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Blogs: All the noise that fits

August 19, 2007|Michael Skube | Michael Skube teaches journalism at Elon University in North Carolina. He is a winner of the Pulitzer Prize for criticism.

The late Christopher Lasch once wrote that public affairs generally and journalism in particular suffered not from too little information but from entirely too much. What was needed, he argued, was robust debate. Lasch, a historian by training but a cultural critic by inclination, was writing in 1990, when the Internet was not yet a part of everyday life and bloggers did not exist.

Bloggers now are everywhere among us, and no one asks if we don't need more full-throated advocacy on the Internet. The blogosphere is the loudest corner of the Internet, noisy with disputation, manifesto-like postings and an unbecoming hatred of enemies real and imagined.

And to think most bloggers are doing all this on the side. "No man but a blockhead," the stubbornly sensible Samuel Johnson said, "ever wrote but for money." Yet here are people, whole brigades of them, happy to write for free. And not just write. Many of the most active bloggers -- Andrew Sullivan, Matthew Yglesias, Joshua Micah Marshall and the contributors to the Huffington Post -- are insistent partisans in political debate. Some reject the label "journalist," associating it with what they contemptuously call MSM (mainstream media); just as many, if not more, consider themselves a new kind of "citizen journalist" dedicated to broader democratization.

For The Record
Los Angeles Times Sunday, August 26, 2007 Home Edition Opinion Part M Page 3 Editorial_pages Desk 1 inches; 44 words Type of Material: Correction
Bloggers: An article in the Aug. 19 Opinion section on bloggers as journalists stated that the Washington Post won a Pulitzer Prize for its reporting on the problems at Walter Reed Army Medical Center. The newspaper has not won a Pulitzer for the story.

Markos Moulitsas Zuniga, whose popular blog Daily Kos has been a force among antiwar activists, cautioned bloggers last week "to avoid the right-wing acronym MSM." It implied, after all, that bloggers were on the fringe. To the contrary, he wrote, "we are representatives of the mainstream, and the country is embracing what we're selling."

Moulitsas foresees bloggers becoming the watchdogs that watch the watchdog: "We need to keep the media honest, but as an institution, it's important that they exist and do their job well." The tone is telling: breezy, confident, self-congratulatory. Subtly, it implies bloggers have all the liberties of a traditional journalist but few of the obligations.

There is at least some reason for activists like Moulitsas to see themselves as the new wave. Last year, the California 6th District Court of Appeal gave bloggers the legal victory they wanted when it ruled that they were protected under the state's reporter shield law. Other, more symbolic victories have come their way too. In 2004, bloggers were awarded press credentials to the Democratic National Convention. And earlier this month in Chicago, at a convention sponsored by Daily Kos, a procession of Democratic presidential hopefuls offered full salutes, knowing that bloggers are busy little bees in organizing political support and fundraising.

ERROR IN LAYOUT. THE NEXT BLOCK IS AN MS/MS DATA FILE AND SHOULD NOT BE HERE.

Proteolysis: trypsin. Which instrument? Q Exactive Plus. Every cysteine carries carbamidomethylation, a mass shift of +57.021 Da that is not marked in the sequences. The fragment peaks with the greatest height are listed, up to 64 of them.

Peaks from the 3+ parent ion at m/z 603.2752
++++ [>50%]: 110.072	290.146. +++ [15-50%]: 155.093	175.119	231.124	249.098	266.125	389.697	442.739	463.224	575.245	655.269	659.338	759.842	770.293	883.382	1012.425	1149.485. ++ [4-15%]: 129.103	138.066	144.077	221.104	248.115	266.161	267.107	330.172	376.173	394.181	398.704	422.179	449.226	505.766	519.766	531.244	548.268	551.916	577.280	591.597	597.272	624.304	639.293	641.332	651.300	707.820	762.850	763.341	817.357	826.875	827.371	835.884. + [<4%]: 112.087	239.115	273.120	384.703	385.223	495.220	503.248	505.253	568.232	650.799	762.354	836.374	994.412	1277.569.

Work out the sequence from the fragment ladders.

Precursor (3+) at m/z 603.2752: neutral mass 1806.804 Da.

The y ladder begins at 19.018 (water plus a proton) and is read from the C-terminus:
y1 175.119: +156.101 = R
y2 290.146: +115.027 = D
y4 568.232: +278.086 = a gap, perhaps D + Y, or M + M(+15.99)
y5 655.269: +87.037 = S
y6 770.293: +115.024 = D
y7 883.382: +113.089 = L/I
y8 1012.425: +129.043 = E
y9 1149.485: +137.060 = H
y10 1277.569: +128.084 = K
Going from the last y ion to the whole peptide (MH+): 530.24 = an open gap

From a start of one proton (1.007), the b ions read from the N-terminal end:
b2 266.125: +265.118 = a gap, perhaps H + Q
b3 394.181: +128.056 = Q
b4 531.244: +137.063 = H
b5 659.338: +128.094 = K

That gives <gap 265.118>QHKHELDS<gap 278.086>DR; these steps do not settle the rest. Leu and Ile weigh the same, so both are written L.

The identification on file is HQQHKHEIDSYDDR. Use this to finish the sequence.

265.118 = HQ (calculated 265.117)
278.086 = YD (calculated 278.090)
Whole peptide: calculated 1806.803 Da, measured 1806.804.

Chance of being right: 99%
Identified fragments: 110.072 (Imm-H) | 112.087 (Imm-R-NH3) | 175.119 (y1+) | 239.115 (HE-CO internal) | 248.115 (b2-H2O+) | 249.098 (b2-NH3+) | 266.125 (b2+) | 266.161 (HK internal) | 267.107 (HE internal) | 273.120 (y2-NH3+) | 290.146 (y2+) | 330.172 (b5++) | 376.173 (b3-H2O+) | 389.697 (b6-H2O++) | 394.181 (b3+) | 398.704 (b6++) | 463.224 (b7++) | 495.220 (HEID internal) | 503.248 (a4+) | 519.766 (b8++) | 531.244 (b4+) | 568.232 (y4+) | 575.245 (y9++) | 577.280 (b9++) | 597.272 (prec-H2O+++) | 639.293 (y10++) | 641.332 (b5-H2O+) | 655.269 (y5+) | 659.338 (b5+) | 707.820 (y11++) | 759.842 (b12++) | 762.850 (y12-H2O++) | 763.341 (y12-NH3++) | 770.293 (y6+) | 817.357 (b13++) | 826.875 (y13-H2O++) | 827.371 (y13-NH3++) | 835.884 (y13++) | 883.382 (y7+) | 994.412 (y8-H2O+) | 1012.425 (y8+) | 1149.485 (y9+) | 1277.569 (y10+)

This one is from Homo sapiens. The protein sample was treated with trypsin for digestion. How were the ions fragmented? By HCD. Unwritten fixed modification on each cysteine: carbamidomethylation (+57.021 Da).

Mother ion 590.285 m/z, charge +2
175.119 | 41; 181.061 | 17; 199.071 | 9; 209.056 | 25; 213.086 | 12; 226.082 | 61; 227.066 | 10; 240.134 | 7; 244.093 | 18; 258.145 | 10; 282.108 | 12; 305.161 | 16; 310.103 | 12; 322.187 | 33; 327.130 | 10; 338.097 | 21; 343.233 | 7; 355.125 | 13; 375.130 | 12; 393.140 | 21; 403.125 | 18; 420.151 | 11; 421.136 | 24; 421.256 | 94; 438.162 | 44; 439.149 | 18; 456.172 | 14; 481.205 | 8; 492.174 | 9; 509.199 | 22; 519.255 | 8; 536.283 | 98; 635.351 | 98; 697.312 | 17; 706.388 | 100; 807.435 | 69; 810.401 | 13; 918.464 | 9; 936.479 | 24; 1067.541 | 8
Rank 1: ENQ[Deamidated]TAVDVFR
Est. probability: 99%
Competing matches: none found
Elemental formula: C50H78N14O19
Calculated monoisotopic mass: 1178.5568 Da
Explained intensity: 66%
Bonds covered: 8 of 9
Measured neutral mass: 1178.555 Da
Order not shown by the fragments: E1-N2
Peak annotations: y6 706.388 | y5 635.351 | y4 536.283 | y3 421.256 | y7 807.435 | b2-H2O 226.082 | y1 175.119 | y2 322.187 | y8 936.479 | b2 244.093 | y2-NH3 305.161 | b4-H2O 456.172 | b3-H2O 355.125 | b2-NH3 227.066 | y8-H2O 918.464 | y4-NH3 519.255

And yet none of this makes them journalists, even in the sense Lasch seemed to be advocating.

"What democracy requires," Lasch wrote in "The Lost Art of Argument," "is vigorous public debate, not information. Of course, it needs information too, but the kind of information it needs can only be generated by debate. We do not know what we need until we ask the right questions, and we can identify the right questions only by subjecting our own ideas about the world to the test of public controversy."

There was something appealing about this argument -- one that no blogger would reject -- when Lasch advanced it almost two decades ago. But now we have the opportunity to witness it in practice, thanks to the blogosphere, and the results are less than satisfying. One gets the uneasy sense that the blogosphere is a potpourri of opinion and little more. The opinions are occasionally informed, often tiresomely cranky and never in doubt. Skepticism, restraint, a willingness to suspect judgment and to put oneself in the background -- these would not seem to be a blogger's trademarks.

But they are, more often than not, trademarks of the kind of journalism that makes a difference. And if there is anything bloggers want more than an audience, it's knowing they are making a difference in politics. They are, to give them their due, changing what is euphemistically called the national "conversation." But what is the nature of that change? Does it deepen our understanding? Does it broaden our perspective?

It's hard to answer yes to such questions, if only because they presuppose a curiosity and inquiry for which raw opinion is ill-suited. Sometimes argument -- a word that elevates blogosphere comment to a level it seldom attains on its own -- gains from old-fashioned gumshoe reporting. Compelling examples abound. On the same day I read of the Daily Kos convention in Chicago, I finished "The Race Beat: The Press, the Civil Rights Struggle and the Awakening of a Nation," winner this year of the Pulitzer Prize for history. No one looms larger in the book by Gene Roberts Jr. and Hank Klibanoff than Claude Sitton, whose reporting in the New York Times in the 1960s would become legendary.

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